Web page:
With only a three-week initial approval, Don and his QLI team got to work. The core focus of the program was rebuilding strength. Because of the paralysis, Don’s hands had grown more constricted, meaning that he was not able to properly grasp objects or utilize his hands in the way that he had known all his life. This recovery was first seen in practicing transfers with occupational therapist Morgan Chapman.
After a slide board transfer from his power wheelchair onto a therapy mat, Chapman would assist Don in putting on looped straps, secured around his legs. Don learned to push both of his hands into the straps, and he would, through utilizing his hands and forearms, move his legs into a comfortable position.
Though Don primarily used a powered wheelchair, it was important to consider any option that may work for his mobility. In his daily sessions with Calgaard, Don practiced circuits and distance runs with a manual wheelchair, building the muscle combinations needed to propel himself independently. These daily challenges built both strength and reliance, translating to all aspects of Don’s life.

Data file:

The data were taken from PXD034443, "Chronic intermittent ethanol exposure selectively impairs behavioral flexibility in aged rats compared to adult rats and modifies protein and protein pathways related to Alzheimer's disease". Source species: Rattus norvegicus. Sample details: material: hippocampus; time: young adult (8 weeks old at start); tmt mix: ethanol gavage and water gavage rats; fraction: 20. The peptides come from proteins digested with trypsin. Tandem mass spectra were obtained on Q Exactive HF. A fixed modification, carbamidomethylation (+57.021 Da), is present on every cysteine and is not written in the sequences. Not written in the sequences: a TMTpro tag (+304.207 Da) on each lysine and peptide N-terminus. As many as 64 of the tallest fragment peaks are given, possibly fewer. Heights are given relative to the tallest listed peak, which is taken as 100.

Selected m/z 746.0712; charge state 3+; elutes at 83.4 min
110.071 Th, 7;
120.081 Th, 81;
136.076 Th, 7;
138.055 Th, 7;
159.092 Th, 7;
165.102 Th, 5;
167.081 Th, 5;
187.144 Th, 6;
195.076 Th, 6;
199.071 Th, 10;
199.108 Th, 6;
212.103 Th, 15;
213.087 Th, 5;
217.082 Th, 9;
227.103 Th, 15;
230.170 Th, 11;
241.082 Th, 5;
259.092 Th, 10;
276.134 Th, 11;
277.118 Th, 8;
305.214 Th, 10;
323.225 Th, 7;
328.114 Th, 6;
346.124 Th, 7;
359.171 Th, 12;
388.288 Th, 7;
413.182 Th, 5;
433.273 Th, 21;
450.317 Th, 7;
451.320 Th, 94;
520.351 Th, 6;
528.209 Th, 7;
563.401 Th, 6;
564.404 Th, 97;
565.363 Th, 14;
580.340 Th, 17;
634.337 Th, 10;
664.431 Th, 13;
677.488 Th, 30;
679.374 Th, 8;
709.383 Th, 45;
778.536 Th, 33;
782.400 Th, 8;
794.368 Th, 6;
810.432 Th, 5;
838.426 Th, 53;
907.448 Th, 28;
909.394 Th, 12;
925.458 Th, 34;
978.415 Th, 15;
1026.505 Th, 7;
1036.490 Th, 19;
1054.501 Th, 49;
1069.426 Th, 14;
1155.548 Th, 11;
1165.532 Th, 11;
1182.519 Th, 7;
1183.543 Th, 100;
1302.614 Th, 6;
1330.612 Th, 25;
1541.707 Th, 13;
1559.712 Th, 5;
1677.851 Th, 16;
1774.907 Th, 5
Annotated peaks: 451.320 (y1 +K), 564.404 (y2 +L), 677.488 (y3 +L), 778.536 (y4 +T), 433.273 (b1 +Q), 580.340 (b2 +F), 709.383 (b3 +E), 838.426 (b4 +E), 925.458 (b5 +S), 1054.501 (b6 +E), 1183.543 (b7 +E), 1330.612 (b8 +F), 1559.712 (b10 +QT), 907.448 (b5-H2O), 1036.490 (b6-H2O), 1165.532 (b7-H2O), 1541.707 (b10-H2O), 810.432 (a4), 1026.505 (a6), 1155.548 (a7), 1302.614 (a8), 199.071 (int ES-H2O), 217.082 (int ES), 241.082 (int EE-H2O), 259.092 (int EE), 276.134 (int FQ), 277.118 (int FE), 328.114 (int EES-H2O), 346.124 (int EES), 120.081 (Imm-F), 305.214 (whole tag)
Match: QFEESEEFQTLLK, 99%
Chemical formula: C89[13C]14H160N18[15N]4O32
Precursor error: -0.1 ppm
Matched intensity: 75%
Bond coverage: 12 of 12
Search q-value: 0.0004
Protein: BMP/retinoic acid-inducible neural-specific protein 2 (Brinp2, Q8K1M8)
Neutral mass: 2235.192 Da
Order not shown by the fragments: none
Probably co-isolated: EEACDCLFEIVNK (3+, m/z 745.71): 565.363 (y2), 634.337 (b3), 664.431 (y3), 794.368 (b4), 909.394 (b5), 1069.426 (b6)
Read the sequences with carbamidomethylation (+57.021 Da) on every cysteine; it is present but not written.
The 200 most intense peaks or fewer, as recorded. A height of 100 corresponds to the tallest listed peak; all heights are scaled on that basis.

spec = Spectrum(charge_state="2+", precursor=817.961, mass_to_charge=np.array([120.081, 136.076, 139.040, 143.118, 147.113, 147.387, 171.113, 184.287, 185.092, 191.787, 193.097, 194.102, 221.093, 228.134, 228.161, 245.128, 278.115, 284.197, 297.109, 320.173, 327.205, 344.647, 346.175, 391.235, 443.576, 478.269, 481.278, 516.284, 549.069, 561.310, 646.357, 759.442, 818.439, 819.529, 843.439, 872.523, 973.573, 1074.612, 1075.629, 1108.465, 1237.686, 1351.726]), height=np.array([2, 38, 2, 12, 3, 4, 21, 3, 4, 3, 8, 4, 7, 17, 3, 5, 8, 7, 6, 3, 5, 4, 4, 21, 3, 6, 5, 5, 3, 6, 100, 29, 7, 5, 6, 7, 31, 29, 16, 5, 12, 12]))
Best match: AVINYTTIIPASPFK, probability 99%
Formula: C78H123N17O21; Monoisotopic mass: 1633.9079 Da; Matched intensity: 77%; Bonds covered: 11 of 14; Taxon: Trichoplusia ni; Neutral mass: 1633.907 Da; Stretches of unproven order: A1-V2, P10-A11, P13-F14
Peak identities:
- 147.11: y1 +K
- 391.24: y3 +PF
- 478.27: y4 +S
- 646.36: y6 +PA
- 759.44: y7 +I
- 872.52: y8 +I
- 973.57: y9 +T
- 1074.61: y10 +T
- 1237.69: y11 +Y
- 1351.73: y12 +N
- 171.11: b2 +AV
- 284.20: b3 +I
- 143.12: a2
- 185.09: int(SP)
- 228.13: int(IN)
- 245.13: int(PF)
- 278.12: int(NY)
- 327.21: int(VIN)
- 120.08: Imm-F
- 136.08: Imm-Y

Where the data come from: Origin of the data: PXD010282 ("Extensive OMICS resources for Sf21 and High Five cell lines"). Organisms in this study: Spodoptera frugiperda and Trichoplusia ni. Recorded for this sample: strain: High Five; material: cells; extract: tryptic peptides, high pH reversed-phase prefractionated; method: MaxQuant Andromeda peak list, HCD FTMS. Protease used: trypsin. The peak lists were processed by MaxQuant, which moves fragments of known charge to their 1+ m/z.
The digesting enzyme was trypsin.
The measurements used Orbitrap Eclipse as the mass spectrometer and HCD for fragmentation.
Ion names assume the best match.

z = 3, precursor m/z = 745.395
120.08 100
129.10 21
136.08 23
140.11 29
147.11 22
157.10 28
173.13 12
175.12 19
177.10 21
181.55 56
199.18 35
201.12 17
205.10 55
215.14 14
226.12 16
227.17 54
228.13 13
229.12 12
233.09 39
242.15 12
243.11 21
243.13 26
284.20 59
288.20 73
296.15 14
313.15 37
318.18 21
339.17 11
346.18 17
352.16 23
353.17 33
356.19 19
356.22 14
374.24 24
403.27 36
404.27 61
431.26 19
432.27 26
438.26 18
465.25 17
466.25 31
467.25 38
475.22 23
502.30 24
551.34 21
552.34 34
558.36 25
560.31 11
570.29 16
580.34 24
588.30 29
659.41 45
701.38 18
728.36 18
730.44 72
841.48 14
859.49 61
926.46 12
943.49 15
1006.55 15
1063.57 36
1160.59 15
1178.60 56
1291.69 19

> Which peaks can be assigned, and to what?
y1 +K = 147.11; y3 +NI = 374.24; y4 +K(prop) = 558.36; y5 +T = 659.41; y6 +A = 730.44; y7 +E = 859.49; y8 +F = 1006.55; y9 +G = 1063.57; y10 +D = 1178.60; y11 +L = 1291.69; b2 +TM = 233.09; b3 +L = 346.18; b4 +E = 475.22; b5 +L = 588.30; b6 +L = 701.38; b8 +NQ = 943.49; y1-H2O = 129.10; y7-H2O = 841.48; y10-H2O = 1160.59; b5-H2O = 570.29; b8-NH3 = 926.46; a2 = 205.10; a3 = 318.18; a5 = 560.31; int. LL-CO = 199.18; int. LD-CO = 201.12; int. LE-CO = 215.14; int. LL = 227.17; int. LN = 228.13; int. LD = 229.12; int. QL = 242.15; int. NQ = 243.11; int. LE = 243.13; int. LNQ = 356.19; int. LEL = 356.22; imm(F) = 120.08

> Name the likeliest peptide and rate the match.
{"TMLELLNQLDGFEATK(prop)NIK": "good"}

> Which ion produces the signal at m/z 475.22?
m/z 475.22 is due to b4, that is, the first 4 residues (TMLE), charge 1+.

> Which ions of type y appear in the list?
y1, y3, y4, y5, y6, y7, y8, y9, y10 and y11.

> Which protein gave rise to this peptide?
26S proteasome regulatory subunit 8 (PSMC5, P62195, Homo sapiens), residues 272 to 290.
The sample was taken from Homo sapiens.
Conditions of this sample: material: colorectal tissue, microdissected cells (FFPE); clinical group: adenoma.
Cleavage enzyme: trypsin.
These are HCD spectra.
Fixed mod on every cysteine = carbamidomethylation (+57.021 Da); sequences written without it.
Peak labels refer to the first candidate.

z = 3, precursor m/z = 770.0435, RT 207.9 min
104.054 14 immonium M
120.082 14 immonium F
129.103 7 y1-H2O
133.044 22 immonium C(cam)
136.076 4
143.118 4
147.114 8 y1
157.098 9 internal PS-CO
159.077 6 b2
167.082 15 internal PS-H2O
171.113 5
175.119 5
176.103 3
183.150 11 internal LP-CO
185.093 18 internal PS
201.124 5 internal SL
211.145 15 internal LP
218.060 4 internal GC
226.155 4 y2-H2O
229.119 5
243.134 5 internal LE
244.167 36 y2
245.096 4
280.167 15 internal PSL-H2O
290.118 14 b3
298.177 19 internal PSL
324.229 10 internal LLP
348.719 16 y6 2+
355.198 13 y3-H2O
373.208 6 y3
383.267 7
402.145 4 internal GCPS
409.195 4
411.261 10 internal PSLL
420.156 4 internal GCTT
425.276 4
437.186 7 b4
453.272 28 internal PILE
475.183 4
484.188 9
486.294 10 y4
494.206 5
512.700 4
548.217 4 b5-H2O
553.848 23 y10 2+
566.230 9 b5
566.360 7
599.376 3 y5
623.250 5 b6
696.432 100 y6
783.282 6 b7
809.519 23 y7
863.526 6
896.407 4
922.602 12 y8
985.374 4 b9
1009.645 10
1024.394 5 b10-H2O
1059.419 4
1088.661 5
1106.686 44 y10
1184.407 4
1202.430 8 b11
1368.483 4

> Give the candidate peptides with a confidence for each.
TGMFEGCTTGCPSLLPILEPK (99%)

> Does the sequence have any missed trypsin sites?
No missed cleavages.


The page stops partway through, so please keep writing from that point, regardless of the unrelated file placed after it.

The gains he made in therapy were integrated into Don’s hobbies. Though he could no longer track a deer on his feet, Don was able to trial the specialized Action Trackchair to traverse varied terrains. Although he could not rely squarely on his hands to fire his hunting rifle, Coordinator of Adaptive Sports Ed Armstrong introduced a customized grip for Don’s hand that acted as a trigger finger.
The fight the Tohms brought matched with his team’s intense and personalized programming, and resulted in Don’s speedy progress. His insurance company noticed his progress and granted him an additional four months on campus.
Now, in a well-earned retirement, Don, Kara, and their kids look forward to their future. “I know there is still a lot of hard work ahead. But now I have a whole team behind me. Through the therapies I did at QLI and the clinicians I worked with, my time on campus allowed for me to see what I am capable of, and those accomplishments have already aided my recovery, and will continue to aid me for the rest of my life.”